Payne’s death felt by his family and friends
I’m not crying ’cause I feel sorry for you, I’m crying for me. Those words belong to Toby Keith and his tribute to the late Wayman Tisdale. But they only seem apropos to those who knew Chris Payne who died last week. He was a friend of mine and many others.
Anyone who knew Chris couldn’t help but like him. If he met a stranger, it didn’t take long to win them over with his outgoing personality.
Chris used to write sports for me at The Tribune. Like me, Chris was a sports fanatic. He loved the Cincinnati Reds and Notre Dame. He liked the Bengals and I like the Browns, but we could handle that. No matter how much he liked a team, he could always appreciate another team or individual for their talent.
Besides getting to write sports, Chris and I spent a lot of time laughing and joking. Probably too much time. No one should have been allowed to have that much fun at their job.
I guess that’s why he would always say, “That’s too funny.”
But Chris made it fun for me as well as the other people who worked at The Tribune. They didn’t always get him, but they really enjoyed him.
I thought of him at Mass on Sunday when the first reading from Sirach talked about being humble. Chris loved to talk about others and sing their praises, but he was uncomfortable when someone spoke well of him. He was a master of self-deprecating humor, but he didn’t deserve it.
If someone ever did something for Chris, he was genuinely appreciative. He would thank them repeatedly even if it was something very simple.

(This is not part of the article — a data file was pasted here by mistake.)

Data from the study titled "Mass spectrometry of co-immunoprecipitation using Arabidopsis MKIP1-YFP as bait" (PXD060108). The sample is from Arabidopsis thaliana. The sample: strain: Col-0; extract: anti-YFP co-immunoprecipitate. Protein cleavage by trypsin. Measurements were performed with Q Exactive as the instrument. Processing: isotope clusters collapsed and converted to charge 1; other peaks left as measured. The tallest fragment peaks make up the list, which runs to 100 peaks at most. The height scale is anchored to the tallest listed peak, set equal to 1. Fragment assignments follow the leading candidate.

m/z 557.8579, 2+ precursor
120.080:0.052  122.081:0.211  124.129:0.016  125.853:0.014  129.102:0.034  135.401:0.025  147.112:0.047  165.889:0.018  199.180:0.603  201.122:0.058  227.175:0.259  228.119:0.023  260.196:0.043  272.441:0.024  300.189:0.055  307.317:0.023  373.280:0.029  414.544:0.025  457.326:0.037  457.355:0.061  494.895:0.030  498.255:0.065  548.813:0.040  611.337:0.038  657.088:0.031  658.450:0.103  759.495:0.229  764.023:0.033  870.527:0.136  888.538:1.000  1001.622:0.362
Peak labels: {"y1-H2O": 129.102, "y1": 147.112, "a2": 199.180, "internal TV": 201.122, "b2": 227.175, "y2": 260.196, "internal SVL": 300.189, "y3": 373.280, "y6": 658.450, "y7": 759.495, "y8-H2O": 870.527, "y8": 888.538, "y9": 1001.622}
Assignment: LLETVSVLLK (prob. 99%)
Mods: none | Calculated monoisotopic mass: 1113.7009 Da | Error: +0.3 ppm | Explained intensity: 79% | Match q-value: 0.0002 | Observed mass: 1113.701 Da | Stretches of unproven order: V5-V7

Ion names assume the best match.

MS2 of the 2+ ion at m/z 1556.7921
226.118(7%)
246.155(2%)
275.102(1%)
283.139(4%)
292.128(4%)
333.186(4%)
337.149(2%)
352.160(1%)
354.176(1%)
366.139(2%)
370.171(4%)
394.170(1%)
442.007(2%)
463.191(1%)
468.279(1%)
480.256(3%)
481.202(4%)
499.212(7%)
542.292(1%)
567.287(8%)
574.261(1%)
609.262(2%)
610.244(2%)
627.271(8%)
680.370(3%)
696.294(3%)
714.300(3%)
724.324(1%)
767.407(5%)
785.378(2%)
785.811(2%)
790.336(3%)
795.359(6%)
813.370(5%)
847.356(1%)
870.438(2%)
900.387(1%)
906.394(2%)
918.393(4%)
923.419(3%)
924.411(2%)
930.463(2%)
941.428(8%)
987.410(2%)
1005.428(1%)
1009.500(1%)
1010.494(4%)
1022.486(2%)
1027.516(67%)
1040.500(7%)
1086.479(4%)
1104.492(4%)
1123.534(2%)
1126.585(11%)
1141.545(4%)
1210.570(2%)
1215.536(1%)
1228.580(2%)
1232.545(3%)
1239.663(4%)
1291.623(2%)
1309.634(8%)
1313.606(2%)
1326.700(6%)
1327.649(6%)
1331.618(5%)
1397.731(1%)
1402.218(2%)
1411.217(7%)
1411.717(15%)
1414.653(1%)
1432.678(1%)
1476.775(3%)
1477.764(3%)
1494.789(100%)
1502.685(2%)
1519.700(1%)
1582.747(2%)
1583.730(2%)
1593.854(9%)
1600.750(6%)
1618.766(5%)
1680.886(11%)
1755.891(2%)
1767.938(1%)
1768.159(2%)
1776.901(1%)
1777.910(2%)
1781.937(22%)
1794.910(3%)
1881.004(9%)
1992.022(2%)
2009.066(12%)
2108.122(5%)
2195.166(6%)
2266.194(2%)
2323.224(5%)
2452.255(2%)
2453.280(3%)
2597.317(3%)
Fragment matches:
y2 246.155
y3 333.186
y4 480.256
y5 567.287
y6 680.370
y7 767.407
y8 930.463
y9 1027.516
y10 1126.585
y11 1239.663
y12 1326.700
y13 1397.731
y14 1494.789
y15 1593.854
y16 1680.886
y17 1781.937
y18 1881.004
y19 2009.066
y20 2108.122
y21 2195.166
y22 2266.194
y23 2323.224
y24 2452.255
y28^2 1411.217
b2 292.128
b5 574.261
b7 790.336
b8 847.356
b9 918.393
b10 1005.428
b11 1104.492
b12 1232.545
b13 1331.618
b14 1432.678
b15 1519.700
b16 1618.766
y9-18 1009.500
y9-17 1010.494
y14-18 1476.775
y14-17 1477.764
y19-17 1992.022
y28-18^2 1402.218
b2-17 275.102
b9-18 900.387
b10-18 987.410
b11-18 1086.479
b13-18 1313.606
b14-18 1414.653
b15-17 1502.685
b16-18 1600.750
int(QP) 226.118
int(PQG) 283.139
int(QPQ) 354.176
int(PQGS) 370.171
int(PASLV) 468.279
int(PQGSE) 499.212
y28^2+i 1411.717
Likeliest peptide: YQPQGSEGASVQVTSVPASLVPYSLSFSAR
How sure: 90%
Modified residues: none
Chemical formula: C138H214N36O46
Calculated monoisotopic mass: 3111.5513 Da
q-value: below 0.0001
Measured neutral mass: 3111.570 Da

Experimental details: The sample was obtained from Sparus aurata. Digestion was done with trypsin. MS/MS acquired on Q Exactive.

However, when it came to talking about others, Chris loved to talk about his family. He really loved his family and relatives, especially his late mother, Mary. I probably know more about his family and relatives than they do.
It was funny to sit and listen to him and his mother “argue” back and forth on the telephone. He would hang up the receiver and in an exasperated voice say, “That crazy Lebanese woman.”
But he would do anything for her. He was so concerned about her health and would rush to help her at the first word that she didn’t feel well.
I talked to Chris about writing sports again for the Tribune once he recovered from his heart attack. But another attack proved too much and he was gone too young at 47.
We were talking last week at the hospital and I knew he was having trouble remembering different things, something that is initially common with heart attack patients. I reminded him that he “owed” me $10,000. He laughed and, without missing a beat, said, “Just a minute while I get my sister’s check book.”
Chris would find this tribute embarrassing. He would have begged me not to write it. But I’m not doing it for Chris. I’m doing it for me and for his family and friends.
And believe me, I am crying.
Jim Walker is sports editor of The Tribune.